The majority of young Syrian refugees in the UK are either in work or studying, new research shows, quashing any claims that many are reluctant to work, and take advantage of social welfare benefits.
A study carried out among the 7,300 Syrian refugees who have resettled in the UK since 2015 reveals that around two-thirds of those aged 18 to 32 are either in employment or engaged in study at university or college.
The research, conducted by academics from the University of Glasgow, shows that more than one in four (27 per cent) had jobs and over a third (36 per cent) were students.
One in five (19 per cent) meanwhile said they were unemployed and searching for a job, with 55 per cent saying that their main barrier to labour-market access was language.
Dr Dimitris Skleparis, one of the researchers who carried out the study, said: “Our research debunks the myth that many Syrians are reluctant to participate in the labour market and are taking advantage of social welfare provisions. In fact, despite the language barrier, an often interrupted education and experiences of trauma, less than one in five is unemployed and looking for work, while most of the rest are either students, in work or looking after children. Young Syrian refugees in the UK are highly educated and skilled, with high aspirations, who want to settle in the UK and are very grateful for the support and welcome they have received.”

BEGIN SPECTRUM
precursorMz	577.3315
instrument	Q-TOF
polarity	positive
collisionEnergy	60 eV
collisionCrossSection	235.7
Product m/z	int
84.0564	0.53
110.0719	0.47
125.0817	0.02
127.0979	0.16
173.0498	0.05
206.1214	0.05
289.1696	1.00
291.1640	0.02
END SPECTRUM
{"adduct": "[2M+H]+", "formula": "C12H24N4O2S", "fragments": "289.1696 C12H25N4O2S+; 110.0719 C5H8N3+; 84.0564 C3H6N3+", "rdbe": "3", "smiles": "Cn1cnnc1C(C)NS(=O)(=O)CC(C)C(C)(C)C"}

Jeremy Bernhaut, specialist resettlement manager at Refugee Action, told The Independent refugees were determined to start contributing to their new communities through work, volunteering and socialising with their neighbours.
“Their skills and experiences have enormous potential to enrich our culture and boost our economy, so it is wonderful to see so many people arriving through the Syrian resettlement programme already in work or continuing their studies,” he said. “But as this study suggests, not being able to speak English is a huge barrier to integration. Our research shows refugees can wait up to three years to start learning English due to long waiting lists and a lack of local provision. This has to change. We’re calling on the government to invest in English so that all refugees in Britain can share our language and achieve their aspirations.”